The holidays can be stressful for most of us with busy schedules and high expectations for decorating, family visits, shopping and the list goes on.
Unfortunately, for caregivers of older family members and those with disabilities, keeping family traditions alive can often contribute to an already stressful situation. But there are steps you can take to help you and your loved ones get through the holiday season.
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Taking an inventory of what needs, or doesn’t need to be done, can help you and your family adjust expectations of what can be done with your caregiving responsibilities. Here are a few questions to help you take an inventory of your typical holiday activities and to determine which ones are still manageable:
- Would the holidays be the same without this activity?
- Why do you do the activity? Do you enjoy it or do you feel obligated to do it?
- Can this activity be adapted or simplified? For instance, instead of baking a variety of treats, select the family favorite or purchase baked goods.
- Could you adjust the role you play in this activity? While you may still want to host the holiday meal, consider delegating to your guests to bring dishes for the meal.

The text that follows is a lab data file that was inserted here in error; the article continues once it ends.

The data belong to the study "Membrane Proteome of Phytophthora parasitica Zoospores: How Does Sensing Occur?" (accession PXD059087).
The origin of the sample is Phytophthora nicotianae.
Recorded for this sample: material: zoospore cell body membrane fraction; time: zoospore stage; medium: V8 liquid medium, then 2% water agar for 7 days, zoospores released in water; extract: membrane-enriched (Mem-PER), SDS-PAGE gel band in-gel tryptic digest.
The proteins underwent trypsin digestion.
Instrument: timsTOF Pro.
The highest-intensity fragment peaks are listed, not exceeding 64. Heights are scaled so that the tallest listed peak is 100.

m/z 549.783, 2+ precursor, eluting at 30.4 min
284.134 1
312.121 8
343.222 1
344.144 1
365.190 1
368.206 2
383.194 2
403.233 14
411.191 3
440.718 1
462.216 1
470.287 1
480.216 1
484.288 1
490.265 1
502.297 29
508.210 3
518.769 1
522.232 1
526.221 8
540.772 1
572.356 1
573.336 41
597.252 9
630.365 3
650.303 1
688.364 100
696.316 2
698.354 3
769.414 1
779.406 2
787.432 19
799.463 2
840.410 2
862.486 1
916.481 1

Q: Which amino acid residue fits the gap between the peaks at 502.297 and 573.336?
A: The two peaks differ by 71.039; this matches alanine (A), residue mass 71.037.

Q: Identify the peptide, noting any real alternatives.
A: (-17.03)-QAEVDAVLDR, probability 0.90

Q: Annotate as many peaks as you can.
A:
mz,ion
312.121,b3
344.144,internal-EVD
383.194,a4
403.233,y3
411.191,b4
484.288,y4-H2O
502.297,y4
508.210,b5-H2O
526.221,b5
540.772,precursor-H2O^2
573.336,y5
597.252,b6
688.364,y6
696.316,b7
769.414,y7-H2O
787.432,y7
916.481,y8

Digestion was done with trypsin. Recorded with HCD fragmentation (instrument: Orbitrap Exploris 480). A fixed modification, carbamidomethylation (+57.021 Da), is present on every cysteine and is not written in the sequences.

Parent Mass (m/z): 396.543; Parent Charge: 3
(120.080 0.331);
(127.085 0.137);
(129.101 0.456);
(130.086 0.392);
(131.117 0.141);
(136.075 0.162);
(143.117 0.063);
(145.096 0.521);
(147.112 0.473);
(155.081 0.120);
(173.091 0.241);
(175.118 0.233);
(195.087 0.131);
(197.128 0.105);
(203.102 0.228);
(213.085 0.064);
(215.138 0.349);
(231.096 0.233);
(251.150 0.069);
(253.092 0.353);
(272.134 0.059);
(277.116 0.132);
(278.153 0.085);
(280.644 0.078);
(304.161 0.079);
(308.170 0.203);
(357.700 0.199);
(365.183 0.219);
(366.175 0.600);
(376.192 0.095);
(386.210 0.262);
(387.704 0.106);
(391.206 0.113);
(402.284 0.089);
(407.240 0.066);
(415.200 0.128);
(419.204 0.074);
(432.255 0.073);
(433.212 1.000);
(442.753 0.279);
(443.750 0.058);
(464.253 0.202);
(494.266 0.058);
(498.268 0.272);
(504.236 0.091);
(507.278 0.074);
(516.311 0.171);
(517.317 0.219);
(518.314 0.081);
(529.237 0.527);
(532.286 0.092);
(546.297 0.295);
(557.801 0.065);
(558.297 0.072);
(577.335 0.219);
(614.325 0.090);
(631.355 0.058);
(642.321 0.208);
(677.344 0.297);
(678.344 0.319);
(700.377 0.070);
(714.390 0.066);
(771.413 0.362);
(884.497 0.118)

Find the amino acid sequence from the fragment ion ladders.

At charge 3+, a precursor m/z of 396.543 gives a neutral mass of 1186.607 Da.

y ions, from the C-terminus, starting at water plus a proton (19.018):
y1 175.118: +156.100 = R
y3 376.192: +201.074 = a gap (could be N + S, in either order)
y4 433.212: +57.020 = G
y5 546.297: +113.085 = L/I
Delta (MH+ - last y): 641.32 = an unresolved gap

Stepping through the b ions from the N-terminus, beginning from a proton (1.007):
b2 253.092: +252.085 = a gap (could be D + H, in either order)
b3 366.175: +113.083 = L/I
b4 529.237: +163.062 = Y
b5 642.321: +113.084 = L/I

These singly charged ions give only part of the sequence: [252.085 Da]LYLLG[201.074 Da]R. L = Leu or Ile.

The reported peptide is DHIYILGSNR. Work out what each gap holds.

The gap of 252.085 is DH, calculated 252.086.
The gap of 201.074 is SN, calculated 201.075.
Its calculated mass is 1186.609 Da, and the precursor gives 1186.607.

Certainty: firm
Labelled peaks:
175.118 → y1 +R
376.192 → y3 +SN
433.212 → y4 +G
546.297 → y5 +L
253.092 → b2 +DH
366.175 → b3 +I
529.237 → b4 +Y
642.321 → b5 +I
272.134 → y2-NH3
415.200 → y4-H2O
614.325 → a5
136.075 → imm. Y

“The goal is to be flexible enough to accept that things do not need to be done exactly the same way each year,” said Martin. She encourages caregivers to discuss your inventory with the friends and family that are part of your holiday celebration. “It is important that other people have an understanding of your caregiving situation, so they can adjust their expectations of what you can do.”
Whether you have plans to host during the holidays, or travel away from home with your loved one, here a few things to consider to make it easier for both of you:
- Appoint another family member or friend to periodically check in with your loved one to make sure they are doing okay and are comfortable.
- Be mindful of issues necessary to maintain the comfort and well being of the person you are caring for – consider limiting the number of activities.
- Give your loved one a task so they can feel they are contributing to the celebration.
- Avoid possible overstimulation by designating a quiet spot to provide a little break from the excitement, or even take a quick nap to recharge.
- Consider starting a new holiday tradition that is more adapted to your current lifestyle. For instance, to ease the stress with holiday shopping, maybe consider “themed” gift giving for your loved ones – everyone gets a book, a food item, and an article of clothing.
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- Call our Aging, Disability and Caregiver Resource Line for information on services, recreation and community engagement at 703-324-7948, TTY 711.
- Telephone Support Groups, Respite Care and Other Caregiver Resources
- Adult Day Health Care Centers and Community Caregiver Support Groups
- Learn More About Elderlink